BackgroundThere are several potential delays in the cancer diagnostic pathway: patient delay, primary care delay and secondary care delay. People in the UK have poorer five-year survival from many cancers compared with people in European countries with similar healthcare systems. The reasons for this are not clear, although it has been postulated that UK patients may present with cancer at a later stage. We are conducting a study to investigate the feasibility of comparing diagnostic delays in different European countries. Methods (conduct of the symposium) A half-day, round-table symposium was convened with seven general practitioners (GPs) and single primary care researchers fromSweden (Malmo¨), theNetherlands (Maastricht) and Scotland (Aberdeen). In Session People with cancer in the three countries following a broadly similar cancer diagnostic pathway. In Sweden and the Netherlands GPs have direct unscreened access to a greater range of investigations than in Scotland. In Scotland there is a greater reliance on specialist guidelines than in the Netherlands or Sweden. One the group had a broad-ranging discussion comparing and contrasting their different working contexts and how these might impact on the cancer diagnostic pathway. In Session Two the group considered two case studies from Scotland, applying their own local experience and the insights generated in Session One to identify common and divergent issues. When it had finished the facilitator drafted a detailed report of the symposium which was supported by reference to the individual participants’ notes which had been collected at the end of the symposium. Results (consensus views reached) Sweden, the Netherlands and Scotland have strong traditions of primary care acting in a gate-keeping role. Future research in the UK could explore the potential contribution of increased GP access to investigations and revised referral guidelines.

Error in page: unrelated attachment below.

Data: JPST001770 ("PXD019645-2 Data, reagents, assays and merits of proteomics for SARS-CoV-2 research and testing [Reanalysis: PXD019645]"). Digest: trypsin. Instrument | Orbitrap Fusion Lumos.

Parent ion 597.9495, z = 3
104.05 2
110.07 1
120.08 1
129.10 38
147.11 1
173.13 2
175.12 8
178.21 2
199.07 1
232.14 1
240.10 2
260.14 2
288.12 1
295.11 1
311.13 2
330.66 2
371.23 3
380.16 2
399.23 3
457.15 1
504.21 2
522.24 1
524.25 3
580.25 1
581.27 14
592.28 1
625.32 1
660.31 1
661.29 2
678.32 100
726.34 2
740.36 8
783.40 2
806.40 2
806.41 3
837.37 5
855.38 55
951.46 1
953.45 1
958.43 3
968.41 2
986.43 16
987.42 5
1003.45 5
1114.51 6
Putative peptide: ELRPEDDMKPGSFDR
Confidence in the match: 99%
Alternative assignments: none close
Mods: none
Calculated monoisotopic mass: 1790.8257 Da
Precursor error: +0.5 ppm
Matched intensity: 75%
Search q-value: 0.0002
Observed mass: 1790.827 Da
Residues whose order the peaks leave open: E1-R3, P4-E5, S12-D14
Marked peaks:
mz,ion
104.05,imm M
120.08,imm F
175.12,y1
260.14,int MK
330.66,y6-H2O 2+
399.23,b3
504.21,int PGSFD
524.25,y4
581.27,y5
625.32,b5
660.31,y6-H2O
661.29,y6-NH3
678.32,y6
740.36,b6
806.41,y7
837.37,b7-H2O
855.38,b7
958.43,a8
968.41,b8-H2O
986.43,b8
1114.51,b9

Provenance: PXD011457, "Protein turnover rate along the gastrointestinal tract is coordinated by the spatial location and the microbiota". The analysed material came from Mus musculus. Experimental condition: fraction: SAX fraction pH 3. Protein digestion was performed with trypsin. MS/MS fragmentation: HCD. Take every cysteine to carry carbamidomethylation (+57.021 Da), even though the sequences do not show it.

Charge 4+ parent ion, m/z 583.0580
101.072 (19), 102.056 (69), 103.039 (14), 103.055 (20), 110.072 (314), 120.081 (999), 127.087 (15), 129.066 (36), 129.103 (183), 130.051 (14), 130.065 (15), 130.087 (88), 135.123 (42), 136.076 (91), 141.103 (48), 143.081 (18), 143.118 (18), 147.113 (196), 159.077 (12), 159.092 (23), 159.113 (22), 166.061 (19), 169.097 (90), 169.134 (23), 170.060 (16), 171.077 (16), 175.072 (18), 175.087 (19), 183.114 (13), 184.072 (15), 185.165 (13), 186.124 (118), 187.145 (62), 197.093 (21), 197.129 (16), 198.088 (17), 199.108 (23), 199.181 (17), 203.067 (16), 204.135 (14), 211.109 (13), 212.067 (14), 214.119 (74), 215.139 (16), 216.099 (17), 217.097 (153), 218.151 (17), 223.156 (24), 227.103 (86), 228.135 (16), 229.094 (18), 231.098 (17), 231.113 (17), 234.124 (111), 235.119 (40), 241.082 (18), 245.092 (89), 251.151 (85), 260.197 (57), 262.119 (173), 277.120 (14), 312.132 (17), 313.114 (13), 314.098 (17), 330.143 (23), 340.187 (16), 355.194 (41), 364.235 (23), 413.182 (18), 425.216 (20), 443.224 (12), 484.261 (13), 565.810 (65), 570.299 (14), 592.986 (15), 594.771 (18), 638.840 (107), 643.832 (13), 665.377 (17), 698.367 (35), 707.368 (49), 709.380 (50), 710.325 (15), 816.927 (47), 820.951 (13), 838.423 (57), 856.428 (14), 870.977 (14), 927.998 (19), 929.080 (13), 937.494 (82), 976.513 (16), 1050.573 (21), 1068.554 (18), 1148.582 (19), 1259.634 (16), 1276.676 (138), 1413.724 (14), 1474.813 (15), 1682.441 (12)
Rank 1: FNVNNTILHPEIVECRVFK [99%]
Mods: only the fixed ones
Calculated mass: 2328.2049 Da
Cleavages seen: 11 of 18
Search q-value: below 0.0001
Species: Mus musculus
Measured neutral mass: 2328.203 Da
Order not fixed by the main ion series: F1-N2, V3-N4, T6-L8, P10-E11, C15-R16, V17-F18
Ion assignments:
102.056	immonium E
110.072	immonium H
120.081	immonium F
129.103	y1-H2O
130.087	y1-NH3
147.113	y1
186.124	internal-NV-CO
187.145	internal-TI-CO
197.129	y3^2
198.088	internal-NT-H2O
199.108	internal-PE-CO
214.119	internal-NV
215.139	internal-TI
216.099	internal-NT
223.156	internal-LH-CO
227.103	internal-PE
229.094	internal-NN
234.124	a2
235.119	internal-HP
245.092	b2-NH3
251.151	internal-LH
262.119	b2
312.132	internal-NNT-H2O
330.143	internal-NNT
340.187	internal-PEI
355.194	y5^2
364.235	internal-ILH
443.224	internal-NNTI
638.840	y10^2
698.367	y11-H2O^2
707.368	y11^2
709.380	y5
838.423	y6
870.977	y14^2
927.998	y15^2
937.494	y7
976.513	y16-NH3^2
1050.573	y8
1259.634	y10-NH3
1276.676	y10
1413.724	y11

Peter Murchie, Lennart Johansson, Elizabeth K Delaney, Geert-Jan Dinant, Piotr Rollano, Mark Spigt, Lucy Wisely